Tech pundits and futurists have predicted the demise of retail shopping for almost as long as they’ve promised us flying cars; with about as much success, too. After more than two years driving nearly from coast to coast, four wheels firmly on the ground as we rolled past ugly strip mall after ugly strip mall, I’m pretty certain neither of those predictions is anywhere close to fruition.
It’s true that since the heady days of Pets.com we’ve made grudging progress on the retail front. Amazon is now the 15th largest U.S. retailer with $26B in domestic sales. Buying things online today is as normal for many folks as shopping in traditional stores. But it feels as if our existing technology has mostly reached its saturation point. There are only so many things that we want delivered through the mail.
The internet may have revolutionized browsing and purchasing but it still mostly sucks at the whole getting part of shopping, which is pretty much the entire point. Existing technology can’t fix this problem. Moving forward will likely require another revolution; this time on the delivery side of the equation.
Amazon’s recent investments in same-day delivery offers one possible solution. Advances in three-dimensional printing are far more exciting, though. Instead of ordering things from a remote warehouse and having them shipped, we’ll buy digital blueprints and “print” final products at home. Jay Leno already uses the technology to print hard-to-find parts for his vintage car collection. In time everything from customized clothing to electronics will be available this way, almost immediately and at the touch of a button. Unfortunately, the mainstreaming of 3D printing is probably still decades away (for anyone not named Jay Leno, that is.)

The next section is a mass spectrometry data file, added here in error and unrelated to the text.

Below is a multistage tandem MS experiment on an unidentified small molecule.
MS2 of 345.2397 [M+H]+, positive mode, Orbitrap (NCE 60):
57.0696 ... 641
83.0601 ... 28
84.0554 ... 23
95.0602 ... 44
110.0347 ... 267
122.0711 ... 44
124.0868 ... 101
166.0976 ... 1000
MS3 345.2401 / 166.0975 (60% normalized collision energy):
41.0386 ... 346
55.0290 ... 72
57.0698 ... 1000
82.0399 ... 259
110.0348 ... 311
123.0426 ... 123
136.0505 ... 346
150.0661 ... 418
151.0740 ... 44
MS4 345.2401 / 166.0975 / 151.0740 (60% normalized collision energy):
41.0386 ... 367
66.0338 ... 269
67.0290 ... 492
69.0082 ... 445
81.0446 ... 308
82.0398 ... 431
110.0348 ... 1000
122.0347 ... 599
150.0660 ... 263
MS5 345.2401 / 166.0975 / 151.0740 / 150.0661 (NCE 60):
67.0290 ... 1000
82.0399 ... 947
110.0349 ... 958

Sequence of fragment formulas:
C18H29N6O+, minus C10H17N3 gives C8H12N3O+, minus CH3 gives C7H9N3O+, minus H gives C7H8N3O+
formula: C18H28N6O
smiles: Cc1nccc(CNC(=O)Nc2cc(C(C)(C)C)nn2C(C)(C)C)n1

Digital banking, meanwhile, has blazed ahead for the masses. Easily 95% of my economic life is already administered digitally. The ability to do so greatly facilitates our vagabonding lifestyle. I honestly don’t know how we’d travel the way we do without out it.
I have no idea, for example, how Steinbeck bought dog food for Charley several months into their 1960s road trip. I suspect he (Steinbeck, not Charley) set out initially with a giant wad of cash designed to last for the duration of their excursion. How would he cope, though, if his trip were longer? Say, two years and counting. How would he cash his royalty checks while perpetually away from his hometown bank?
That last issue has been a constant thorn in our own sides. Even today some of our clients find it convenient to pay us by check. We’re glad to receive them, but it isn’t always easy for us to find a nearby bank branch to make a deposit. This challenge would only get harder when we extend our travels internationally, where domestic bank brands are even in shorter supply. Fortunately, we no longer need them.
Thanks to new mobile banking apps we can now photograph the paper checks we get and deposit them digitally from wherever in the world we happen to be. No physical bank or ATM required. This, for us anyway, is the last piece of the puzzle. Never again will we search in vain for a bank only to discover the nearest location is 200 miles away. With this advance retail banking has become completely irrelevant to us, and not a moment too soon.
Now all we need are those damn flying cars.